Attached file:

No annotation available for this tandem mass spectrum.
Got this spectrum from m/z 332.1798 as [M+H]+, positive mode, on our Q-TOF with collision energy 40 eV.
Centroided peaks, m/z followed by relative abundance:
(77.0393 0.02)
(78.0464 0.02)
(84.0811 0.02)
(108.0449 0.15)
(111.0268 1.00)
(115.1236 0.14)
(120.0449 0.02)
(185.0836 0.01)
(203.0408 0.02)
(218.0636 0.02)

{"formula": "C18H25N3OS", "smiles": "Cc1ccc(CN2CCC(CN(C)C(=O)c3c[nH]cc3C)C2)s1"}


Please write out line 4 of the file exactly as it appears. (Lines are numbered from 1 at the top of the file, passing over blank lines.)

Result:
(77.0393 0.02)